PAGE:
Well-known Rochester resident Eric Kneebone celebrates his 90th birthday this week.GRAHAM WILLIS July 23, 2014 3:33am
Growing up in the Depression years, leaving school at an early age and going to war at 18 is not everyone’s dream start to life.
Rochester’s Eric Kneebone celebrates his 90th birthday this week and reflected on tough times as a young man and the battles he and wife Shirley faced.
Losing his mother when he was just 12 years of age, Mr Kneebone and his six brothers and two sisters on the farm at Whorouly lived in hard times.
‘‘My father took me out of school at age 14 and I went to work at the Milawa butter factory,’’ he said.
Later Mr Kneebone worked in tobacco farming.
As World War II progressed, it was only a matter of time before 18-year-old Mr Kneebone enlisted in the RAAF.
‘‘In September 1942 I was posted to Katherine but eventually finished up in Townsville with the 80 Fighter Squadron which flew Kittyhawks,’’ he said.
Mr Kneebone was an aircraft general hand involved in the construction of roads, airstrips and buildings.
He saw two extended tours of the Pacific Islands, starting at Lae, then New Britain and finally Finschhafen.
‘‘We built two camps at Lae and were bombed as we worked at nearby Nadzab airstrip,’’ he recalled.
‘‘It was quite hairy at times.’’
In New Britain, Mr Kneebone worked with the US Marines who he fondly terms ‘‘terrific fellas’’.
It was in 1944 that he saw even more action at Aitape on the northern coast of New Guinea.
‘‘Here we laid steel matting with the Yanks on the old Japanese airstrips for our planes to land,’’ he said.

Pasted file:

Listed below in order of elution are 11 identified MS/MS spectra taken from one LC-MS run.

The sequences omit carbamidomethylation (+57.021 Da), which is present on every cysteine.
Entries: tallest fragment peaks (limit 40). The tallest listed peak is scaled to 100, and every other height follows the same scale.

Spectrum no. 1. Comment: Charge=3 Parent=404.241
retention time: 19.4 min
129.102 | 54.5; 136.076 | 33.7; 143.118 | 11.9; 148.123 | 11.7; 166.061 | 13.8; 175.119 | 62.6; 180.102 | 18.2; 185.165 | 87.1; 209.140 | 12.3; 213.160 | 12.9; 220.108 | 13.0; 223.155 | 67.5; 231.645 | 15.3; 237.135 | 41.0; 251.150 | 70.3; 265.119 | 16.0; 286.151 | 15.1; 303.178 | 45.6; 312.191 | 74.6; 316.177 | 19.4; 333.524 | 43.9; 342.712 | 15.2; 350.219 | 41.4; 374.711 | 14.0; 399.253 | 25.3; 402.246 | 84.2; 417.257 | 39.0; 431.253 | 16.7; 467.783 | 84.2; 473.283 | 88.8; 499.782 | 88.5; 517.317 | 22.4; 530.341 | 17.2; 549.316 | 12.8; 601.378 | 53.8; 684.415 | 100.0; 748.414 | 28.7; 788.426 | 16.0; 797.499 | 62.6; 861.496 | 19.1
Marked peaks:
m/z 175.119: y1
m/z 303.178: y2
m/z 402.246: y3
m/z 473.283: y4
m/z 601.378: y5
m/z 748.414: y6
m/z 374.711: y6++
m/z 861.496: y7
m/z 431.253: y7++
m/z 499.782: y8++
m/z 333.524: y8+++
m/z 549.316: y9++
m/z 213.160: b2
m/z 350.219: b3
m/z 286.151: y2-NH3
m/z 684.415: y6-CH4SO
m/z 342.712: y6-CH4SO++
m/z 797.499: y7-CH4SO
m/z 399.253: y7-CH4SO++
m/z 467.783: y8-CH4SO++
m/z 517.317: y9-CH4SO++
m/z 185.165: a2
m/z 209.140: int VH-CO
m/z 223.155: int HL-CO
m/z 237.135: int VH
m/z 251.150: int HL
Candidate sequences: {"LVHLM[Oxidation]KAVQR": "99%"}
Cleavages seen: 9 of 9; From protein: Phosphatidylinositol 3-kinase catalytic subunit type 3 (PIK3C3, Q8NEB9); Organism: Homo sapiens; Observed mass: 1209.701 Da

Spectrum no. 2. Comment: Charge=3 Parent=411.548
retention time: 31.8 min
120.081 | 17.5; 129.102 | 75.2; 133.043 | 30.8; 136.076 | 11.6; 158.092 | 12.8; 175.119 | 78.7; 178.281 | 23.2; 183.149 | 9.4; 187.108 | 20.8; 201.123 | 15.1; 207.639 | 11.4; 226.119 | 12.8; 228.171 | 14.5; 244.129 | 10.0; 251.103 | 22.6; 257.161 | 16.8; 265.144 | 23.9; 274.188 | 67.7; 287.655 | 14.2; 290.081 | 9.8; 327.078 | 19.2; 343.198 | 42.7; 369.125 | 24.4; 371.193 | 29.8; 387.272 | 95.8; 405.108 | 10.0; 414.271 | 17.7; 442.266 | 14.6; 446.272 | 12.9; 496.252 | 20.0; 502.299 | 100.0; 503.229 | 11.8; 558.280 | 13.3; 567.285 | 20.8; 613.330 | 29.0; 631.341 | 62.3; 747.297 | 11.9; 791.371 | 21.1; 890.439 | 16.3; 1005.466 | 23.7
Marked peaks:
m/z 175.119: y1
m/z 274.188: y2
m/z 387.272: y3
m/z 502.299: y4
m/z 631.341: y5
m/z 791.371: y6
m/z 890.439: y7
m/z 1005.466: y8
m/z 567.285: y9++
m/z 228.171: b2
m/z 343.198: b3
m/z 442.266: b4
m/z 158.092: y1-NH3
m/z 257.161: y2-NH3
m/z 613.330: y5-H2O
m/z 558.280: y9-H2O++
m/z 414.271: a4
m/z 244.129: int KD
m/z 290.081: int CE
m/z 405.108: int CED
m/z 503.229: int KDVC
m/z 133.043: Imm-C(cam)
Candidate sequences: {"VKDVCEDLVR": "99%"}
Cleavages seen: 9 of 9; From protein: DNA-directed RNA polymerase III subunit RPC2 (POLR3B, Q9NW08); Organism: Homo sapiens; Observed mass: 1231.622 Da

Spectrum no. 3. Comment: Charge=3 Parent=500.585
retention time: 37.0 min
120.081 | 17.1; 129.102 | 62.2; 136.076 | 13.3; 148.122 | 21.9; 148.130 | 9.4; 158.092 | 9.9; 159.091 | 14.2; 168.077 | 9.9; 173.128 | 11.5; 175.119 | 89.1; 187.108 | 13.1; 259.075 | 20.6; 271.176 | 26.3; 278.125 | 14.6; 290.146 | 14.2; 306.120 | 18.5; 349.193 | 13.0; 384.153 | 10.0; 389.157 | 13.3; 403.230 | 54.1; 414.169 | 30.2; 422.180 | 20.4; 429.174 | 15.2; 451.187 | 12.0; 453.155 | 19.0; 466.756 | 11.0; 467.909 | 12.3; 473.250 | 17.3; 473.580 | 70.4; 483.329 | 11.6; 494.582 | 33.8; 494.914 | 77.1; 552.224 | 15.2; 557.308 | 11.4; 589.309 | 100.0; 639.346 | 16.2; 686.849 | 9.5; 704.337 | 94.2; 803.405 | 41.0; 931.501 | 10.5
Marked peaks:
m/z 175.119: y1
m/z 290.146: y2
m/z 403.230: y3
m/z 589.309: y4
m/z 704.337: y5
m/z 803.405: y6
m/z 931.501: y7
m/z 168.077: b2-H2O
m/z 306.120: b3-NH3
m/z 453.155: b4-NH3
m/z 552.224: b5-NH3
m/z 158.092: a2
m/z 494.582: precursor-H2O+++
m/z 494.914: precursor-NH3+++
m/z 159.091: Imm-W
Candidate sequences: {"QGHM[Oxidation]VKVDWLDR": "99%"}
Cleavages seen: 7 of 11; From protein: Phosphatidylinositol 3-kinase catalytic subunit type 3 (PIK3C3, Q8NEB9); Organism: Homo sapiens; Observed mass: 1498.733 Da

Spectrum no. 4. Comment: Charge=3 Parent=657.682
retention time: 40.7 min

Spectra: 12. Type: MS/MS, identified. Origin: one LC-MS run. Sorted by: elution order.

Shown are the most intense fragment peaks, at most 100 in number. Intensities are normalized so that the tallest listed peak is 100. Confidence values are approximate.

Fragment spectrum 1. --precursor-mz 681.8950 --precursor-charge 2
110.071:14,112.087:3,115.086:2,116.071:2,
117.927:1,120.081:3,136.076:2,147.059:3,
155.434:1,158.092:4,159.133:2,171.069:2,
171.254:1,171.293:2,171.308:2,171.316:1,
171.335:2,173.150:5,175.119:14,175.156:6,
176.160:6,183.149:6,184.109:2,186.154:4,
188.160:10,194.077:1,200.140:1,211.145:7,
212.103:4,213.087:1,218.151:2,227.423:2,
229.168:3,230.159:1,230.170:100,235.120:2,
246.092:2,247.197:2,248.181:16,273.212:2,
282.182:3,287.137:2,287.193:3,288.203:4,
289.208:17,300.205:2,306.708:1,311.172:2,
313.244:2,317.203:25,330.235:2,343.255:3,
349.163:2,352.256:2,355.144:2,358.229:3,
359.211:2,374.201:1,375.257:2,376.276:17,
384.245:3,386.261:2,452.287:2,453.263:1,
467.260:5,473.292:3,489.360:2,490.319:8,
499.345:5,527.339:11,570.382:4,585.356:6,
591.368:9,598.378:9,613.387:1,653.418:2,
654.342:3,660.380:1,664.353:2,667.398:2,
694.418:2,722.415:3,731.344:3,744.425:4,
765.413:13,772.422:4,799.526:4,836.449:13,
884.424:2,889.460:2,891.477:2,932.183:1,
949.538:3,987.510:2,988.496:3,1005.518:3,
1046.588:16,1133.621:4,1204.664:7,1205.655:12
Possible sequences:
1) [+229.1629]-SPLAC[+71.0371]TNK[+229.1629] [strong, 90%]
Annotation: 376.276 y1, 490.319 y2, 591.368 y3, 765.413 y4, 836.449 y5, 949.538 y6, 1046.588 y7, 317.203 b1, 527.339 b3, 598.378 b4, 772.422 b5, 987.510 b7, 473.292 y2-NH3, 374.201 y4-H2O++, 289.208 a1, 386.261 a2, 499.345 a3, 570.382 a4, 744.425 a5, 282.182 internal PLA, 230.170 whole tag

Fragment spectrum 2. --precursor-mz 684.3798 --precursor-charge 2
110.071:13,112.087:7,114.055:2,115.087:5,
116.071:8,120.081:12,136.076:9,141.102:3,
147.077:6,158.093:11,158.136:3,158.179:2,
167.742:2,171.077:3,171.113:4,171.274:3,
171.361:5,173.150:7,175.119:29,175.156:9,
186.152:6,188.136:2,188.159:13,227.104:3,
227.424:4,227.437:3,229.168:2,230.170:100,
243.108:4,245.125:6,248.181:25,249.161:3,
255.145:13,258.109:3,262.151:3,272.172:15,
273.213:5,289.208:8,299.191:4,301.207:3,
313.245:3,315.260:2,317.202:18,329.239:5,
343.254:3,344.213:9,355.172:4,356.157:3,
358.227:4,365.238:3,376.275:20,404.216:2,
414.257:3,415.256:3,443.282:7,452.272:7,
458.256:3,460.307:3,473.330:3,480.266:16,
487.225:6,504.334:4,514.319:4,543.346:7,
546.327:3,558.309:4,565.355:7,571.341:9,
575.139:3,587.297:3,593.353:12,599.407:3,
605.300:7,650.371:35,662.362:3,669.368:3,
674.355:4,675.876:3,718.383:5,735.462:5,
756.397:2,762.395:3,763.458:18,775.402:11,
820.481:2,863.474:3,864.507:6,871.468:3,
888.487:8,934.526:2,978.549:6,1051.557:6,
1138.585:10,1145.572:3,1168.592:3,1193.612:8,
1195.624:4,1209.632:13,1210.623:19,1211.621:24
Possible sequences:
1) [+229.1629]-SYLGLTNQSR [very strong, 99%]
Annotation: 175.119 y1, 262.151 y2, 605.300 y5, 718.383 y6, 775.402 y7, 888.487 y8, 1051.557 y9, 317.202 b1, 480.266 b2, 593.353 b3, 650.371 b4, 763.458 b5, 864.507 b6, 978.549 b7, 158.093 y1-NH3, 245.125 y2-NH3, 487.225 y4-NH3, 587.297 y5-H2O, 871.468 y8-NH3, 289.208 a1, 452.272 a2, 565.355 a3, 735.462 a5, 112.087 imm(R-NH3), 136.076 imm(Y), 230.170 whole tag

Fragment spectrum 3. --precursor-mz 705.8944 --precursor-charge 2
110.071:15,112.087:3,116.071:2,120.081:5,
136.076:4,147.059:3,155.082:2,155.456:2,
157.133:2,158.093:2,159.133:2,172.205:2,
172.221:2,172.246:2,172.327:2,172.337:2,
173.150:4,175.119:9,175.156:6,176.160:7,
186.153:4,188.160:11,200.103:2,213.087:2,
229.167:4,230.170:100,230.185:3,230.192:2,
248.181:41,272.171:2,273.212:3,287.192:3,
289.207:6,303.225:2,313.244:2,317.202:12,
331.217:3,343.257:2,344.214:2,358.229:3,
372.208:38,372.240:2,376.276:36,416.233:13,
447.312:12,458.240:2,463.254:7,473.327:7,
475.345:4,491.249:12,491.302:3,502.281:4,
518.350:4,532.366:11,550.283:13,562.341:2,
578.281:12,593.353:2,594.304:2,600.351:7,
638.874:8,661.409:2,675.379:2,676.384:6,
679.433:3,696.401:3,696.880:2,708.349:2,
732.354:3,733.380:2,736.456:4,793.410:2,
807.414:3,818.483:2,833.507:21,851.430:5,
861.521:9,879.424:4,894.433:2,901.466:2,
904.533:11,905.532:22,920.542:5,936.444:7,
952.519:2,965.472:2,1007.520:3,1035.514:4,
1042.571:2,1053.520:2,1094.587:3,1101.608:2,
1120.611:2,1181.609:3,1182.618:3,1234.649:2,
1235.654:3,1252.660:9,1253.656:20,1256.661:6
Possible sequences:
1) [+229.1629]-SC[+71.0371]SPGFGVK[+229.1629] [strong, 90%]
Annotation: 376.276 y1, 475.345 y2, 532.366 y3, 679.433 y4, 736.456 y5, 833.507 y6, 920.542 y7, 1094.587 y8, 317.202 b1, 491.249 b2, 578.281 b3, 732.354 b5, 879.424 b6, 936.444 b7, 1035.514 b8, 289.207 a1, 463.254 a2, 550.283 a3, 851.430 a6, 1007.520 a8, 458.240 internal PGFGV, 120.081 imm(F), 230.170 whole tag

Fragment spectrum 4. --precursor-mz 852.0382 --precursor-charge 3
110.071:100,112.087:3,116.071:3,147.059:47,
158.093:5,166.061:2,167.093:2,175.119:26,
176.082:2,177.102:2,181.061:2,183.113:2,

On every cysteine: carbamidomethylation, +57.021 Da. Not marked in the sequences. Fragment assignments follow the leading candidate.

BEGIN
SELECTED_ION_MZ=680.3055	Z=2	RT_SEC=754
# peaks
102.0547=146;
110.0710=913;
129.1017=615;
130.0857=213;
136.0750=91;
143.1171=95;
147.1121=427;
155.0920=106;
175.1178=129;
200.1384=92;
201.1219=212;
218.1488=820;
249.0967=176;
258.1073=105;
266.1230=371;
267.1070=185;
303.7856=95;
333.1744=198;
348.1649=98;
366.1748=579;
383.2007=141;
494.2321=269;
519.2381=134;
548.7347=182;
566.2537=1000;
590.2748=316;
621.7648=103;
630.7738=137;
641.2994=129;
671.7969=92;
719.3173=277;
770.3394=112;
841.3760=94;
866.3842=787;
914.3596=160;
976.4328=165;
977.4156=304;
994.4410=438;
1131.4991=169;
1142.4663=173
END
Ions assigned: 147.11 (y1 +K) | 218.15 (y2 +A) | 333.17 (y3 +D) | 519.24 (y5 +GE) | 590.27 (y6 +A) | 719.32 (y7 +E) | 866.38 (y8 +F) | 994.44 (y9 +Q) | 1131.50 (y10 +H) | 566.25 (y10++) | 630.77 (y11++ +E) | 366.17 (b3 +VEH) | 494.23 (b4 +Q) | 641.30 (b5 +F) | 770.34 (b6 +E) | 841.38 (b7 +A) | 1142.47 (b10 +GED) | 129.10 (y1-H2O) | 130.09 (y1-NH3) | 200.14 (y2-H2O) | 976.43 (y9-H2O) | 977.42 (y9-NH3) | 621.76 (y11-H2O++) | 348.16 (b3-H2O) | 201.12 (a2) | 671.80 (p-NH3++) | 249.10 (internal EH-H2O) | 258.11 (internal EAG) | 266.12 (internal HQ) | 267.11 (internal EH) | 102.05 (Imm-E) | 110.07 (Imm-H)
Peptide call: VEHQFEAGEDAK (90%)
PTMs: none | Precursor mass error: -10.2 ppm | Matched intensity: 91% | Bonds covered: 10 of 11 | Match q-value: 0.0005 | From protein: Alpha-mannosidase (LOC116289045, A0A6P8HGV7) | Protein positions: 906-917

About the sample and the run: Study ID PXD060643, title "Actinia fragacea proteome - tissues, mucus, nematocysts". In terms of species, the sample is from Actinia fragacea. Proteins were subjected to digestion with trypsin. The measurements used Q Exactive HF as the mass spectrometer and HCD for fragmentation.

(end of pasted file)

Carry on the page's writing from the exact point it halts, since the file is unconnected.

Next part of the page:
‘‘One of my greatest friends, the late Les Anderson was also at Aitape.’’
His last action was on Noemfor Island where Mr Kneebone recalls hearing the legendary Tokyo Rose warning the men over the radio to get off the island or they would be slaughtered.
‘‘We were bombed but she was wrong.’’
Mr Kneebone is one of the few Australian servicemen to be awarded a United States army unit citation for bravery, something of which he is very proud.
Returning from the war, Mr Kneebone became a French polisher by trade but city life was not for him.
He and wife Shirley took the chance to become sharefarmers even though it meant making huge sacrifices.
‘‘There were many hard times in those days when we didn’t have much money,’’ he recalled.
The couple share farmed at Wangaratta, Willowgrove near Trafalgar, Koonwarra in Gippsland before finally taking up a settlement block near Rochester.
Mr Kneebone’s life has always been marked by his sense of duty to local communities.
He lists involvement in Lions, the RSL where he is a life member, school and church boards of management, football administration and the fire brigade as just some of his involvement.
Mr Kneebone has also been a Justice of the Peace for 42 years, was the inaugural president of Rochester Probus Club and is a life governor of the Rochester and Elmore District Health Service and the Freemasons homes in Melbourne.
However it is the Legacy movement which has seen his greatest involvement.
‘‘I have been a Legatee for 40 years and chaired the Echuca Legacy on two occasions,’’ he said.
‘‘I have worked tirelessly to support my war widows through the years with outings, Christmas luncheons and just being there when they needed me.
‘‘Legacy is a wonderful way of giving back to society.
‘‘In fact I often think I got more out of it than I put in.’’
Mr and Mrs Kneebone can look back on their 60 years of marriage, something celebrated with a citation from Queen Elizabeth proudly hanging on the wall at their home, with much joy.
‘‘In the early days we were always trying to get our heads above water but we got there,’’ Mr Kneebone said.
‘‘And our biggest joy is seeing our family grow up to be such good persons.’’
The Kneebones have four children, Bruce, Helen, Julie and John.
There are also 10 grandchildren and 16 great grandchildren.
Coincidentally the whole family was at a reunion at Whorouly last week, something treasured by the couple.
Mr Kneebone celebrated his birthday milestone at a function at Rochester Wine Bar on Sunday when the community turned out to recognise a man who has seen plenty of history but has always given so much back to his community.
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